Boss' Tip About Taking a Sick Day Saves Employee With Aortic Tear

PHOTO:Mike Bell went to the doctor after his boss told him he looked unwell. Turned out that Bell had a dangerous tear in his aorta that was lift threatening.PlayWFAA
WATCH Tip From Boss Leads Man to Heart Surgery

One boss proved why it's important for employees to take sick days, after he helped save the life of his sales manager by telling him to go see a doctor.

Mike Bell of McKinney, Texas, underwent open-heart surgery and treatment after a blood infection stemming from an infected tooth led him to tear his aorta as he coughed, putting him in critical condition.

The day in April when he went to the hospital and ended up in critical condition, Bell, 58, woke up feeling fine. But his car dealership boss, Gus Rodriguez, didn't think Bell looked healthy enough to stay on the sales floor.

"I didn't really feel that bad, I felt a little dizzy," Bell, who has since fully recovered and is back at work, recalled of the day he went to the hospital.

"My boss, the second he came up to me said, 'Mike, you look like [expletive,] you need to go to the doctor and figure out what's going on.'"

Just hours later, when Bell was in the hospital, he collapsed on his way to an X-ray and was rushed into emergency surgery.

Doctors found that Bell had a tear in his aorta, a critical blood vessel coming out of the heart, and the tear was causing his lungs to fill with blood.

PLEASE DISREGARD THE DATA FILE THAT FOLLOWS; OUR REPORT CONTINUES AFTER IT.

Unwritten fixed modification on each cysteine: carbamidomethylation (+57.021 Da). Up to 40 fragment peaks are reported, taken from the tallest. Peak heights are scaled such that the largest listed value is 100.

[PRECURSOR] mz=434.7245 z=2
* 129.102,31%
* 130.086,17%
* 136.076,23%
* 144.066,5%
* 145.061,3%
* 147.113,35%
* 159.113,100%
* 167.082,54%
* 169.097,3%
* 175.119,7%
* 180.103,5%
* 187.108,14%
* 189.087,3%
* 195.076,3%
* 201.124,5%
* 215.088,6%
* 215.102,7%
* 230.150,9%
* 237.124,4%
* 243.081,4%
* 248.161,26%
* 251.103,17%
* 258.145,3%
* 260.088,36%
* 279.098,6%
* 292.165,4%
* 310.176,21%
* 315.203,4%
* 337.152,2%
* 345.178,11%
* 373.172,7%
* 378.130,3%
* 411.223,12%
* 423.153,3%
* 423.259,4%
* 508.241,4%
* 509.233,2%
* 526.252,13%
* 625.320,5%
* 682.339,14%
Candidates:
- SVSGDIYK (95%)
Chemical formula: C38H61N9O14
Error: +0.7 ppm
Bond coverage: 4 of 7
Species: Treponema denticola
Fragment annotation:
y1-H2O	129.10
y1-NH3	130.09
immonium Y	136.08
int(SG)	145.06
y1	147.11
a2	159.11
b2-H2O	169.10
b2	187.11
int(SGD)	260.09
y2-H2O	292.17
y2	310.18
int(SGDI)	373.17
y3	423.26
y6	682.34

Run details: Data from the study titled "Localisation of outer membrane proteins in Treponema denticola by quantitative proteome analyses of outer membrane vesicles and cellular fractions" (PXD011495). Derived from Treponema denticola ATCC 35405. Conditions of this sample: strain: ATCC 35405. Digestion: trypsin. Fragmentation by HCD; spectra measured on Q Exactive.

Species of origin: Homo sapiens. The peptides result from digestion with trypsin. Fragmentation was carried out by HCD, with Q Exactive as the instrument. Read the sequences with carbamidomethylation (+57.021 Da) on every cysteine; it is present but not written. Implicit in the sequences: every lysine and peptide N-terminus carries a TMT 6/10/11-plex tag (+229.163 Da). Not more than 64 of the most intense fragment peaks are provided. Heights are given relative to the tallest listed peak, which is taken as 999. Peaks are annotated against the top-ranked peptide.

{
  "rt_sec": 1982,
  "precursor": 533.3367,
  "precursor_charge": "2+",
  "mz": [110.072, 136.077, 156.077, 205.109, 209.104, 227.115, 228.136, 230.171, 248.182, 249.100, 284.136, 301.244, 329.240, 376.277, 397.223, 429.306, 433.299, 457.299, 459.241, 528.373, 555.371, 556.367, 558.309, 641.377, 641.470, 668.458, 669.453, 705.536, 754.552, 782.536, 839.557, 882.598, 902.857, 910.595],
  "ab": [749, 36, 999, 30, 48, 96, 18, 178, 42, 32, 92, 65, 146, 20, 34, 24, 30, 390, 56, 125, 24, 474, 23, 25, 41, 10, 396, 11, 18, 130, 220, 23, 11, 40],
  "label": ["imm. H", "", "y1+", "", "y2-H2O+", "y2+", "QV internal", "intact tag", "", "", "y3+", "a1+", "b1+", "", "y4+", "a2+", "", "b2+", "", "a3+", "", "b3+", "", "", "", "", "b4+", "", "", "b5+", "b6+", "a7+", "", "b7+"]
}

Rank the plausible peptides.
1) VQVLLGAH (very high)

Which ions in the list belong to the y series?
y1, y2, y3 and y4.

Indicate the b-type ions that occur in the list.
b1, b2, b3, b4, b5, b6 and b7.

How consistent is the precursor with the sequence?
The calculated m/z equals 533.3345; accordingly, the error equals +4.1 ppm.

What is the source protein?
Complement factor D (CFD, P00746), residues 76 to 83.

"Without prompt intervention he would have died within a few hours," Dr. Mark Pool, cardiac surgeon with the Texas Health Physicians Group, told ABC affiliate WFAA in Dallas-Fort Worth.

Bell said he underwent emergency open-heart surgery with doctors giving him just a 30 percent chance of pulling through. He said throughout the ordeal Rodriguez was there with the Bell family as they awaited the results.

"The last thing I remember is being scooted on a conveyor belt" for an X-ray, Bell told ABC News. "The next thing on Saturday morning is Dr. Pool standing over me."

ABC News was not able to immediately reach Gus Rodriguez for comment.

Bell said the doctors' best guess for why the aorta tore is that a blood infection from an infected tooth and subsequent coughing led to the tear that put him in critical care. After 14 days in the hospital, Bell remained at home for months as he recovered.

He said his boss remained a source of support and help, by making sure Bell didn't fall behind financially and even making sure he didn't come back to work until he was fully healthy again.

"He took care of me and made sure I could still pay the bills," Bell said, who is coming forward now to raise awareness about the importance of sick leave. "He didn't let me come back until I gained some weight."